Clematis

By Cathy Krar, Master Gardener In-Training, SCMG

The ultimate goal of gardening is NOT the growing of plants … but the cultivation and perfection of human beings.

I adapted this phrase from The One-Straw Revolution by Fukuoka (P. 119.)  He refers to farming, but I feel the same is true of working in gardens, especially when working with clematis.

This year I found myself surrounded by many varieties of clematis: Viorna, Alionushka, Crispa, Betty Corning, Terniflora.  I realized I wanted to learn more about these vertically amazing vines.  I also realized that my own growth and cultivation was being impacted as I quickly developed a fascination for these “Princesses” in my midst, and wondered about the best way to tend to them.

Clematis viorna

I learned there are generally considered to be 3 classifications of clematis, with Group 1 blooming on last year’s wood, and might need very little pruning after they flower.  Alternately, you could leave them alone, and give them a hard pruning every 3 to 4 years.

Group 2 were the large flowered Hybrids like Henryii, Jackmanii, or Hagley Hybrid. In Gardening Grief & Glory, Ed Lawrence (p. 251-252) suggests pruning the hybrid varieties like Jackmanii to about 2 feet in the fall and then cutting off branches that have been winter-killed in the spring.  Jackmanii can be pruned to the ground or within a couple set of buds.

Now, there are always exceptions to every rule, and the Nelly Moser variety that I will mention is a larger hybrid,  but really belongs in with Group 3.  She doesn’t want to be pruned to ground level.  Nelly Moser flowers on last year’s growth in early spring; and again in summer on new wood growth.  Prune this clematis early in the spring to revive weak or dead vines.  I specifically mention this one because I purchased one in July to plant at the southwest corner of my own home. Group 3 usually have smaller flowers  and need very little pruning.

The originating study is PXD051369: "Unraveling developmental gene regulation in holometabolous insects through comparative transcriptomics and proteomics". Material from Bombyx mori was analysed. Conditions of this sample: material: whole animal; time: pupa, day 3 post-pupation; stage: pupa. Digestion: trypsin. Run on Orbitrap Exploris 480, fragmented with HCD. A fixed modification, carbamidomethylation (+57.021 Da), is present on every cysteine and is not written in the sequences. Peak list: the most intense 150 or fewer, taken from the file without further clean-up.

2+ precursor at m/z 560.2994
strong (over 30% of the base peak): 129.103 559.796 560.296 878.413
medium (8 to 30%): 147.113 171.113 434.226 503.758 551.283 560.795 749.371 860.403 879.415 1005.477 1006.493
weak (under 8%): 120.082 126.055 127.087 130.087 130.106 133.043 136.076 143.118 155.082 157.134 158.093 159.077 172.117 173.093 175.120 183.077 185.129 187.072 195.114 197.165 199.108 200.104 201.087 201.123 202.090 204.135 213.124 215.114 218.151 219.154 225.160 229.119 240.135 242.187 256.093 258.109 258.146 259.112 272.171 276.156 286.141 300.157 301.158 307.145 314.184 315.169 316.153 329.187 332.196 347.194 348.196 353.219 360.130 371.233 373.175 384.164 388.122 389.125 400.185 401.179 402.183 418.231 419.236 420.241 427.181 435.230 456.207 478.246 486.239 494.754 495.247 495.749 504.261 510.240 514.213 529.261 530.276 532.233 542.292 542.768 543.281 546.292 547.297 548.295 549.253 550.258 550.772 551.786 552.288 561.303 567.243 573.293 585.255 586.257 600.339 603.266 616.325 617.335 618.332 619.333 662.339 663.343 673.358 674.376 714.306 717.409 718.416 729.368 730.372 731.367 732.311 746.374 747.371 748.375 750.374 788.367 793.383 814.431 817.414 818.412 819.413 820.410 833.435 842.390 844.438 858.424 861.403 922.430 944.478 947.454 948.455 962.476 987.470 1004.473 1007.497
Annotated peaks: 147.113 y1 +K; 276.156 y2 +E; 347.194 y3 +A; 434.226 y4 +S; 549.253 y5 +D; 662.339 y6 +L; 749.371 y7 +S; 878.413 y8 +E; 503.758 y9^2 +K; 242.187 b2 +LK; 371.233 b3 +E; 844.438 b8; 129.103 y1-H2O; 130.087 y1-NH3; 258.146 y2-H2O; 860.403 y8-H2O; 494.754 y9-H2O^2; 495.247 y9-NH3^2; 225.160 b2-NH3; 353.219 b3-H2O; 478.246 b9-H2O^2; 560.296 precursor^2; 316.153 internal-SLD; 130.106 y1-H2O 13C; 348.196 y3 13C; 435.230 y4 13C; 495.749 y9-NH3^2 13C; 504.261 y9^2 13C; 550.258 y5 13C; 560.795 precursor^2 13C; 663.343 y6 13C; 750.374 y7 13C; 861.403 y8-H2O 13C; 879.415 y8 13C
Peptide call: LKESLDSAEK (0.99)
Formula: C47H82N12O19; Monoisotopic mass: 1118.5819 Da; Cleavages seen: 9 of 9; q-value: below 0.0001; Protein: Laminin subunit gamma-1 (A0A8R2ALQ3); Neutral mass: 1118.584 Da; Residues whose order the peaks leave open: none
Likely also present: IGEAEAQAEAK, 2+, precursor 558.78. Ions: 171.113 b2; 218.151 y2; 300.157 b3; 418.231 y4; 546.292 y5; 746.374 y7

Some clematis bloom in semi-shade, but most prefer a sunny location with 6 hours of sunshine being ideal.  They require moist well-drained soil conditions though.  I also learned that Clematis are voracious feeders and should be fed spring through to the fall.  It seems they enjoy an occasional infusion of coffee grounds mixed with a little wood ash around the base.  Not too much or too close, or the plant can receive a nasty nitrogen burn. You can also fertilize every 3 to 4 weeks, but do no overfeed, or you will create leggy growth and the stems become quite brittle.  (Clematis enjoy compost, bone meal or rose food).

In planting any clematis, it is a good idea to plant them 3 inches lower than most plants typically enjoy.  This will encourage faster clematis growth and keep the roots cool in the process. They like delicious soil and mulch at the base.  The lower planting level will protect clematis from frost and also from any fungal diseases.  It will also promote more buds under the ground.

I checked out several websites that recommended having pencil thin trellises so the petiole or stems can coil around.  They are very fragile, so you need to take great care in attaching them to a trellis with velcro tape or loosely tied twine.  Wire is never recommended or you can break the stems.  Once the petioles have taken hold, you can remove the tape or twine (see www.thegardeningtutor.net or The Impatient Gardener on Youtube).

Instead of a trellis, you can use natural ways by planting under a hydrangea or a hedge for your favourite clematis to climb up.

After reading Brian Bixley’s new book, Minding the Garden, I fully intend to seek out more of the Group 3 varieties.  He mentions that they are smaller and less showy, but also much less temperamental than the larger flowering hybrids. (Betty Corning is at the top of my list). (p. 141-143)

What I essentially learned in all this is that pruning or not pruning clematis is NOT an exact science.  Clematis are quite forgiving if you care for the roots.

Clematis viticella